mandag den 21. oktober 2013

Why my local community is a blessing

Original picture from google
When I first started out in lolita, I was a young and naive, socially awkward girl who had a very difficult time making new friends- Frankly, I didn't want to make friends with "mainstreamers". But I was lonely in my special snowflake bubble, and like most naive, awkward girls who suddenly find themselves as part of a subculture that gives them the opportunity of starting a-new, getting to know new people and meeting up with other people that they are totally certain will be little copies of their own awkward self, I had no doubt that my first meet-up would be a gathering of princesses with whom I would get along with immediately (From what I've seen on the internet, new lolitas tend to be especially prone to these expectations). We would be best friends forever, go out shopping, gushing about new prints together, eating french pastries and giggling and looking picture perfect, and life would be beautiful.

I'm sure you see where this is going- My little fantasy was crushed, and I found myself sitting alone in a corner. I found it difficult to take part in conversations, as everybody else already knew each other, because of course people naturally tend to talk to their friends when they meet up! There is nothing strange about that.
I see that now. 
But back then, I was sorely dissapointed. My first meet-up was not the magical, instant-friend-making-party that I had hoped for. It was a lonely, depressing experience, and not a memory I look back on with anything but an awkward, grey-clouded pull at the corner of my mouth. 
I'm sure the title makes less and less sense, but don't worry- it get's better.

For some reason, and I can't explain it as anything but the loneliness of being a strangely dressed teen, that first meet-up did not turn out to be my last. I kept coming back, even though the next couple of meet-ups turned out to be perfect mirror images of the first one. But I kept going- I pretended to have fun, I made happy comments on the meet-up pictures that were shared with the internet community afterwards, and I kept telling myself to have fun.  Of course I was gonna be part of this community, even if those people didn't exactly open the door for me or tried to pull me inside. I insisted on having fun, no matter what! And one reason I really, really wanted to elbow my way in was this: Those girls were so amazingly sweet, fun and talented! I had nothing but admiration to offer. I never held it against them that I had a tough time getting "in there".

And you know what? I finally did. I got in.
 And that was a very important lesson to me, that I think is important to share with other lolitas who want to become part of their local community; Or any close knit group of people, for that matter.

It is not easy. From my experience, groups of people that have stuck around each other for a long time get into certain habits; They get comfortable with each other. They know exactly what needs to be said, what to talk about, how to joke and laugh with each other. Everybody has their place- like the instruments in a band, and the music plays in perfect harmony! But what happens if you suddenly add another instrument?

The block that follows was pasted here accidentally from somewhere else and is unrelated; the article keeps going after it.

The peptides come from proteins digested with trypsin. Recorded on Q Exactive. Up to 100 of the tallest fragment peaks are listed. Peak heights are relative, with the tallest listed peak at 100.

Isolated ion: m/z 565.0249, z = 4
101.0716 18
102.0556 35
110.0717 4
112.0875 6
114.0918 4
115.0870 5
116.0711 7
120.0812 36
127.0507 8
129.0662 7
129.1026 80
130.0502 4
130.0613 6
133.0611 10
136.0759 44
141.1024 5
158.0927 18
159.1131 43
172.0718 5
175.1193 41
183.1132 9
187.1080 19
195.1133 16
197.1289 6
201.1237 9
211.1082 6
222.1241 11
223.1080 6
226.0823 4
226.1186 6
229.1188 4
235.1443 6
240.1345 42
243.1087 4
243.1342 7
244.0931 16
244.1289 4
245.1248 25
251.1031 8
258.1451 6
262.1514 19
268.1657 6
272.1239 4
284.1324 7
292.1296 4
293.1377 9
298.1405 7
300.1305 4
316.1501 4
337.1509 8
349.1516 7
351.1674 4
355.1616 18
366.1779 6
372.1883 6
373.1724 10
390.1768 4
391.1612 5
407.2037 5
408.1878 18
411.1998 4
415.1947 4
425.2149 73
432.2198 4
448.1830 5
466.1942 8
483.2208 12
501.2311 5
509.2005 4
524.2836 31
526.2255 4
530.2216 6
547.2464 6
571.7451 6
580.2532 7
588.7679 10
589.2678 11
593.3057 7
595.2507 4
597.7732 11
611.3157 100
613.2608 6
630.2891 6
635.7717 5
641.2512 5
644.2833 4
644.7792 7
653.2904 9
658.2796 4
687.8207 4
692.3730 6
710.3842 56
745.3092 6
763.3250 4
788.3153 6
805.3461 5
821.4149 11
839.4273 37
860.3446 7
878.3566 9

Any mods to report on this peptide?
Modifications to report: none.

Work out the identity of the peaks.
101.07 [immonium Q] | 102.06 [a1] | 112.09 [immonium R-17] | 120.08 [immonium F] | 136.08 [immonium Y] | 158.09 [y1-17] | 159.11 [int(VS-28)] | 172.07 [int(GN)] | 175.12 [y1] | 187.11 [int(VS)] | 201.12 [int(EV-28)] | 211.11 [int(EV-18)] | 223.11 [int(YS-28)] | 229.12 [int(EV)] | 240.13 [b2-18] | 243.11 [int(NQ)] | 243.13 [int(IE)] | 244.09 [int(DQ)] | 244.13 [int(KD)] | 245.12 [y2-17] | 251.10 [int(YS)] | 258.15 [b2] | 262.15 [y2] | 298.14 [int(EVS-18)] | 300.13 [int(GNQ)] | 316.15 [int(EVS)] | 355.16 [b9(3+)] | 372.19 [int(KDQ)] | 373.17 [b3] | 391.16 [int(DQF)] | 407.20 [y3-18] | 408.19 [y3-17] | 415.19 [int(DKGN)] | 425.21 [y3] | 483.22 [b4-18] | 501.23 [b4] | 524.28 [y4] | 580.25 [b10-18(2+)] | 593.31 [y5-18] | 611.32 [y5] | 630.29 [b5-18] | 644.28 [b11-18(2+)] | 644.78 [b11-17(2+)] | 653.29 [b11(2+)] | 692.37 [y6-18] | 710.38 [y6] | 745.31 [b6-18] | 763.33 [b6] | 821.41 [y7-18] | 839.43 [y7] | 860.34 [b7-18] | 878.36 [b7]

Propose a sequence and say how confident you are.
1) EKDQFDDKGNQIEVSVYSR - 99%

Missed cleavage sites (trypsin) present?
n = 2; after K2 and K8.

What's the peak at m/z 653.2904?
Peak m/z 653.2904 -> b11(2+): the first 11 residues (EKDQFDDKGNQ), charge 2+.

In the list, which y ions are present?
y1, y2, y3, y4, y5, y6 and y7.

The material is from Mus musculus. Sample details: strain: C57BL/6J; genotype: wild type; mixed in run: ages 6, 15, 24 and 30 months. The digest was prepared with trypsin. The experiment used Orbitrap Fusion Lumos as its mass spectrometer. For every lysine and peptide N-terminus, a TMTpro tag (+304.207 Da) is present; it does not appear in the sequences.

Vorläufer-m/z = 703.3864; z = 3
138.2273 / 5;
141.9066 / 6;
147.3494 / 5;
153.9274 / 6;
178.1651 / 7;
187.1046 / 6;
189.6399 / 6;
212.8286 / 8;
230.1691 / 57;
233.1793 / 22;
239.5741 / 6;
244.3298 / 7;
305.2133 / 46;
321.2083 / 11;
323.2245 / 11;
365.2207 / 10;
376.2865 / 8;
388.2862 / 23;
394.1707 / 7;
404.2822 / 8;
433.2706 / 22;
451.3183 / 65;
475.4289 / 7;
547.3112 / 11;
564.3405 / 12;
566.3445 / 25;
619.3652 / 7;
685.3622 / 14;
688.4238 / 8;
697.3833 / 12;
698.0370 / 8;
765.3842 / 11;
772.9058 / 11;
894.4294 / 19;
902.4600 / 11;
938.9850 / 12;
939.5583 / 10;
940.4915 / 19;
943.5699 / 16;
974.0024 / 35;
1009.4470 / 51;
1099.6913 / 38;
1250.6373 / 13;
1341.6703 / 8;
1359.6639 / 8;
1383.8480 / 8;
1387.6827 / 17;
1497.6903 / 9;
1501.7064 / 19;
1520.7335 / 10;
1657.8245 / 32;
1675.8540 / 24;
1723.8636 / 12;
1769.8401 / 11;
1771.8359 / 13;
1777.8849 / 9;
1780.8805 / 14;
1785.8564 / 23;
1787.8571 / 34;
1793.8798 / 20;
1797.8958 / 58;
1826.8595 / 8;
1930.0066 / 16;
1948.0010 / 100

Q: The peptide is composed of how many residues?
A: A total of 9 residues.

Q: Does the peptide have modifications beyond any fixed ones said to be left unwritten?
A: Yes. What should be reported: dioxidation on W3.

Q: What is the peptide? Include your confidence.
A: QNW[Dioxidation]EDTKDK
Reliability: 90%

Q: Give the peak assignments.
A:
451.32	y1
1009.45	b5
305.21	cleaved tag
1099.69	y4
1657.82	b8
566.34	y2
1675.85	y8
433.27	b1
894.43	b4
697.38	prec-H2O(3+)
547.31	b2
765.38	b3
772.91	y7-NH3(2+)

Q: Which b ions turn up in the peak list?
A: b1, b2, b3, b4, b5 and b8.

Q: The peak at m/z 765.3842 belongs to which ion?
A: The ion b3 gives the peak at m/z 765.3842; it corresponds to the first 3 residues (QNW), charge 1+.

It takes time and effort for everybody to adjust. People aren't mean- it might feel like they aren't making an effort to include you, but they just have to get used to you- and suddenly, if you keep coming back, keep trying to strike up conversations, you'll become a natural part of the picture. 
They will find room for a xylophone in their musical band. At first your instrument will get a couple of notes- slowly, you'll get more and more space. You'll be included in conversations, they'll learn how and when to joke around you.
Don't give up before they even get the chance to notice you! The least you can do is offer them time, and show that you really want to have a good time!

Now I look forward to every meet-up. I get to know the girls better and better. Every time I get to know yet another person even better! There are such a huge variety of different people in even a small community, and every single one is sweet, funny and incredibly kind and patient, in their own way. Even though I've moved to the other end of the country, they keep inviting me back. Not just for meet-ups, but for parties and gatherings outside of lolita as well.
One of the most important things lolita has told me, is how to be social. How to get to know new people, and what to expect when trying to become part of something. 

So, moral of this?
Give your local community a chance. And another one. And another one. Slowly but surely, you might be digging closer to a real treasure.

Oh, and I can't wait for Friday! Housewarming with my lolita pals and more. Yes, please!

1 kommentar :

  1. First meetups are very intimidating! Especially if you're going to a megameet where everyone wants to catch up with old friends from far away. I'm lucky that I can afford to go to monthly meetups and get to know a lot of people in my small community. I definitely agree that if you can't go to a ton of meetups, make sure to solidify your presence online! There's been a few lolitas that I met once but they never showed up again - in person or online. Thanks for your thoughtful reflection~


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